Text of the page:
Space-age toon covers familiar territory but still has fun
Directed by Jorge Blanco, Javier Abad & Marcos Martinez
Cast: Dwayne Johnson, Justin Long, Jessica Biel
After having our eyes thoroughly scourged by the monstrous, 3-D “performance capture” technology of Disney’s A Christmas Carol (Kill it! Kill it with fire!), the comparatively old-fashioned computer-animation of Planet 51 comes as something of a soothing balm. The film isn’t anything special, but the high-concept setup, pleasing animation and intriguing art design make for a fun family romp.
Planet 51’s simple, “How has nobody done this before?” premise finds cocky astronaut Chuck Baker (Dwayne Johnson) landing on an alien world to do his heroic duty and plant the American flag. Unfortunately, this world is already well-inhabited by ordinary, green-skinned suburbanites who are terrified of this silver-suited “space invader.” Planet 51 is basically every ’50s flying saucer film told in reverse, and makers have a lot of fun spoofing their way through drive-in staples like The Blob, Teenagers from Outer Space and Invasion of the Saucer Men. Chased by paranoid neighbors and hunted by the trigger-happy military, Chuck finds sanctuary in the home of nerdy, stargazing teenager Lem (Justin Long). But Chuck’s got just 48 hours to get back to his spaceship before it returns to Earth without him. Cue the frantic race against time.
Admittedly, Planet 51 offers up very little that’s certifiably original. The plot is probably 60 percent E.T.: The Extraterrestrial and throws in just about every character trope you could expect along the way: The conspiracy-believing sidekick (Seann William Scott), the secret-crush-worthy girl next door (Jessica Biel), the xenophobic army general (Gary Oldman) and even the cute, Wall•E-style robot all make an appearance.
Still, the production (shot entirely in Spain, of all places) has an infectious energy to it. The design work is top-notch. Just ogling the film’s background details is a gas. No, the animation isn’t quite on the Pixar level (what is?), but it does have a bright, bubbly Cars-esque look to it. Plus, the creators clearly got inspired modeling the retrotastic characters, vehicles and white-picket-fence houses after ’50s American suburbia—with, of course, plenty of added extraterrestrial flourishes. The Play-Doh-haired aliens listen to bubblegum pop on vinyl records, for example, but these records are slyly shaped like flying saucers. Tanks, Jeeps, hamburgers, gas stations, greasy spoon diners and other Earthly sites get a similar familiar-meets-alien makeover.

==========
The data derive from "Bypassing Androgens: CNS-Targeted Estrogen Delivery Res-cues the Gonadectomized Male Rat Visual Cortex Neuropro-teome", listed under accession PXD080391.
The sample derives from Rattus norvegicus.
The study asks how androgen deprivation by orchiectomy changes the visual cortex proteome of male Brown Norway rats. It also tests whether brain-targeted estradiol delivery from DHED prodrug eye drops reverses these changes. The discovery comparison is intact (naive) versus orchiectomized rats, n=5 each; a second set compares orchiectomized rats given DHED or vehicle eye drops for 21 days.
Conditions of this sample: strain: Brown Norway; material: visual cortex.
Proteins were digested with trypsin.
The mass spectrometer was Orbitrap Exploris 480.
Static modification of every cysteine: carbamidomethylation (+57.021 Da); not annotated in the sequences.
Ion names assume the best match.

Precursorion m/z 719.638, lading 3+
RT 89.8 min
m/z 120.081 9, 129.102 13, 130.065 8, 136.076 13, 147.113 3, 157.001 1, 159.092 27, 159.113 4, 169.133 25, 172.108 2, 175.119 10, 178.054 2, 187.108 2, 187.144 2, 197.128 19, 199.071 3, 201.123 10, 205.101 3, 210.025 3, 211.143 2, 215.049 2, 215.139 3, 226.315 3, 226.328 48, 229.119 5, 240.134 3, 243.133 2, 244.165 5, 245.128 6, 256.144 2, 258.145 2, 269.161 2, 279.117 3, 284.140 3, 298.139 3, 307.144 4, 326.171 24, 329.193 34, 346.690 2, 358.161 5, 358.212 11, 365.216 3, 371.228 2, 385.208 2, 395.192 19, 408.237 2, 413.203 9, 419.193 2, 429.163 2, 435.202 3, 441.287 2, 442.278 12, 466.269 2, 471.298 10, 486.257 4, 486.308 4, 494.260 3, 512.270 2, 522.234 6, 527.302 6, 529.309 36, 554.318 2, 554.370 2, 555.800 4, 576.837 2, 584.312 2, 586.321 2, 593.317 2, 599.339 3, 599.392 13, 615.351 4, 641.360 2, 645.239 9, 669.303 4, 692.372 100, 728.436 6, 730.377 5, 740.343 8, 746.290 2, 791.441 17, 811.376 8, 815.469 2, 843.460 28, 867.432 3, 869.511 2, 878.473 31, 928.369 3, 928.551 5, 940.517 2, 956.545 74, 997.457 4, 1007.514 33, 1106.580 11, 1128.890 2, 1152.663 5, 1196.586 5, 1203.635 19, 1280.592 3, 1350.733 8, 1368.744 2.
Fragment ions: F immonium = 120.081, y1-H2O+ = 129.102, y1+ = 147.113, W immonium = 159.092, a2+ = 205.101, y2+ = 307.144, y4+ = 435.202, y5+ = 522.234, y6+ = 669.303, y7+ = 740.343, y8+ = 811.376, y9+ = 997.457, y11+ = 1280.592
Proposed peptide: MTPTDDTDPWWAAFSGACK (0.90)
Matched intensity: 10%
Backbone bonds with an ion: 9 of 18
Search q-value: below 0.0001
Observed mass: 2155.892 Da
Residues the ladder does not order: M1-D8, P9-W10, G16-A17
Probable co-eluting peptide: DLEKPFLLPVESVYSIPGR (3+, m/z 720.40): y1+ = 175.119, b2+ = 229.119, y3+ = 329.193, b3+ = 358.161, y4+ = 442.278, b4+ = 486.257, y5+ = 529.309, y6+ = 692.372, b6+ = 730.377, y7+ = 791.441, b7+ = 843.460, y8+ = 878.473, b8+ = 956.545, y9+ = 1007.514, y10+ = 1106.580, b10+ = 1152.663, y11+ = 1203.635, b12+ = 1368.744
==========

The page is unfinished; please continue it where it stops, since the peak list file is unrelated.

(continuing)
I’m not sure if young kids will get the film’s multiple mid-century Americana references, but there are plenty of laughs to distract them—from the antics of an Alien-inspired pet to the rock-collecting obsession of Chuck’s little robot pal Rover. Planet 51 isn’t anything you’ll remember five years from now. It’s not something you’ll rush out to buy on DVD. Still, in a year crowded with computer animation, Planet 51 stands out as enjoyable little matinee-filler for kids and their chaperones.
Film Dramas in the Borderlands: Talk, Screenings and Book Signing at National Hispanic Cultural Center
A. Gabriel Meléndez discusses and signs his book Hidden Chicano Cinema: Film Dramas in the Borderlands.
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